Beria by Amy Knight
Stalin's First Lieutenant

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This is the first comprehensive biography of Lavrentii Beria, Stalin's notorious police chief and for many years his most powerful lieutenant. Beria has long symbolized all the evils of Stalinism, haunting the public imagination both in the West and in the former Soviet Union. Yet because his political opponents expunged his name from public memory after his dramatic arrest and execution in 1953, little has been previously published about his long and tumultuous career.


About Amy Knight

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Amy Knight has a Ph.D. in Russian politics from the London School of Economics. She has been a Fellow at the Woodrow Wilson Center for Scholars in Washington, and is a world expert in Soviet and Russian security services. She has written for "The New York Times," "The Times Literary Supplement," "The Washington Post," and "The New York Review of Books," Her four previous books, "The KGB: Police and Politics in the Soviet Union" (1988), "Beria: Stalin's First Lieutenant" (1993), "Spies Without Cloaks: The KGB Successors" (1996), and "Who Killed Kirov? The Kremlin's Greatest Mystery" (1999), have all received prominent international attention.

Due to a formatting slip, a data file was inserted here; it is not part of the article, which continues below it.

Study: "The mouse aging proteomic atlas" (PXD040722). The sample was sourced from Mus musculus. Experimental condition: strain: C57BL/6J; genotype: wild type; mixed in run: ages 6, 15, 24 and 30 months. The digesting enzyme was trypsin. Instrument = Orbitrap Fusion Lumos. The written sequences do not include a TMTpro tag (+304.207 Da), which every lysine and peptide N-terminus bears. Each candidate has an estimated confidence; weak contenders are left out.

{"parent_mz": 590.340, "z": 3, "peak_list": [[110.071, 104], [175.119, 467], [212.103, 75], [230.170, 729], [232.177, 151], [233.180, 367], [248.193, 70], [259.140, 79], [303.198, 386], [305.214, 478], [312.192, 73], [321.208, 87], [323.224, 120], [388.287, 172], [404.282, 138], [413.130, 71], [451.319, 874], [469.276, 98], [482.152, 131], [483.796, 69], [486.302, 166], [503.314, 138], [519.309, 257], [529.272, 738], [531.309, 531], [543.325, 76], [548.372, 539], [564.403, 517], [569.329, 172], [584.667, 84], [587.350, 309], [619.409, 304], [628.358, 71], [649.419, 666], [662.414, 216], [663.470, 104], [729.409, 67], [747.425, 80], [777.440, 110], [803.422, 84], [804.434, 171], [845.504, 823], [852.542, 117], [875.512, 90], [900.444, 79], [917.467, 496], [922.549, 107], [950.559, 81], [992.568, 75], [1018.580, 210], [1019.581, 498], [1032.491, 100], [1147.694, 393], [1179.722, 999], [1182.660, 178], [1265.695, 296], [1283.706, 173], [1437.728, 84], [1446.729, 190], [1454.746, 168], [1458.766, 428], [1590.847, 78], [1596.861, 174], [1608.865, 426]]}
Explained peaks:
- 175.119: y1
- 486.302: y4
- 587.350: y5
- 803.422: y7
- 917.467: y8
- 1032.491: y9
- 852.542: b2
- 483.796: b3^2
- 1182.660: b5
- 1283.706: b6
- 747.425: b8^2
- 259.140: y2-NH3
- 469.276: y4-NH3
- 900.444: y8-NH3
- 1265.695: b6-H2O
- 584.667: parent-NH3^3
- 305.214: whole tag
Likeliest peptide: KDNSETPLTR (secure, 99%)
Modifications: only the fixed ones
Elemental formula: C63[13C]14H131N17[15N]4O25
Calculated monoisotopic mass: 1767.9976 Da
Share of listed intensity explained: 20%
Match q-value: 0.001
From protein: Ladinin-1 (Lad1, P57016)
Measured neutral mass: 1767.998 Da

Published November 15, 1993 by Princeton University Press. 338 pages
Genres: Biographies & Memoirs, History. Non-fiction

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Yet the broader context of the culture of terror in which Beria's ghastly talents flourished remains hazy: Knight supplies no ethical or moral account of Stalinism, and few contemporary figures beyond Beria himself, his grim master, and familiar names such as Khrushchev, Malenkov, and Molotov eme...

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Publishers Weekly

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As Stalin's police chief, right-hand man and commander of the Gulag slave-labor network, Lavrenty Beria (1899-1953) was a mass murderer whose weapons included torture, deportation and execution.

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The Independent

This admirably cool and detailed book is the first serious biography of Beria, who was killed by his colleagues in the aftermath of Stalin's demise in 1953.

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The Independent

After his death, Beria became a 'non-person' for many years: the editors of the Great Soviet Encyclopedia, for example, provided for its subscribers a replacement entry on the Bering Sea, and recommended that the entry on Beria be removed 'with a small knife or razor blade'.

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